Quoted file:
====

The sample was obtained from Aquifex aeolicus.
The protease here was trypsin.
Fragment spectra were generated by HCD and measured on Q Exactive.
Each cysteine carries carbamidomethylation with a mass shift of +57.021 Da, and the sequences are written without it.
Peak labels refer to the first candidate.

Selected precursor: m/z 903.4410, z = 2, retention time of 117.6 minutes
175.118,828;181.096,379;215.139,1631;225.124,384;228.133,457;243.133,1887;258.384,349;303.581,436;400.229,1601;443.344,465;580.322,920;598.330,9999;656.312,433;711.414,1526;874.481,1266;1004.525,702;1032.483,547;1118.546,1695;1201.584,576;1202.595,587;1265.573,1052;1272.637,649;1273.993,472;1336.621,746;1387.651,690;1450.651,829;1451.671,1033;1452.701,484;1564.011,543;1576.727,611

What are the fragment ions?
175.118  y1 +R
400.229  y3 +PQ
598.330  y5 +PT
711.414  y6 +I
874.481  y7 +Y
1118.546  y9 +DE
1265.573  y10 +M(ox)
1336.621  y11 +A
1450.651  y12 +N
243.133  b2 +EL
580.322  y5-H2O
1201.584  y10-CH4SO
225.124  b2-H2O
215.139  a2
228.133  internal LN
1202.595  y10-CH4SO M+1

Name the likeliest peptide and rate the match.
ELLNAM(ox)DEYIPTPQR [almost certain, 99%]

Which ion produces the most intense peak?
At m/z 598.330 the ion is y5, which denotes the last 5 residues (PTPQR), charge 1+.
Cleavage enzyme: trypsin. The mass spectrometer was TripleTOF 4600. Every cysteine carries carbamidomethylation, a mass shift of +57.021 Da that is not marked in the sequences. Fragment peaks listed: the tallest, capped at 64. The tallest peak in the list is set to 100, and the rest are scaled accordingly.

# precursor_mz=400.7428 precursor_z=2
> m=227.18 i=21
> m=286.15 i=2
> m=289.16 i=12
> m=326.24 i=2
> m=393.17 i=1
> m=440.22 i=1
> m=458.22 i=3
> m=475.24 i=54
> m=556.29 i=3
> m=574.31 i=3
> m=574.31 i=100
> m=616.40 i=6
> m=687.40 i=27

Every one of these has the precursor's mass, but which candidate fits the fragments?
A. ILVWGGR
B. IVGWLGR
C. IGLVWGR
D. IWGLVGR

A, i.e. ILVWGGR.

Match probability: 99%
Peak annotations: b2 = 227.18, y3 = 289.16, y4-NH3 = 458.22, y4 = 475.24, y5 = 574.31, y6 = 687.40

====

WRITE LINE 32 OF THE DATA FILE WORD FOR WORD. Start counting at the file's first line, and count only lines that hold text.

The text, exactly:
> m=286.15 i=2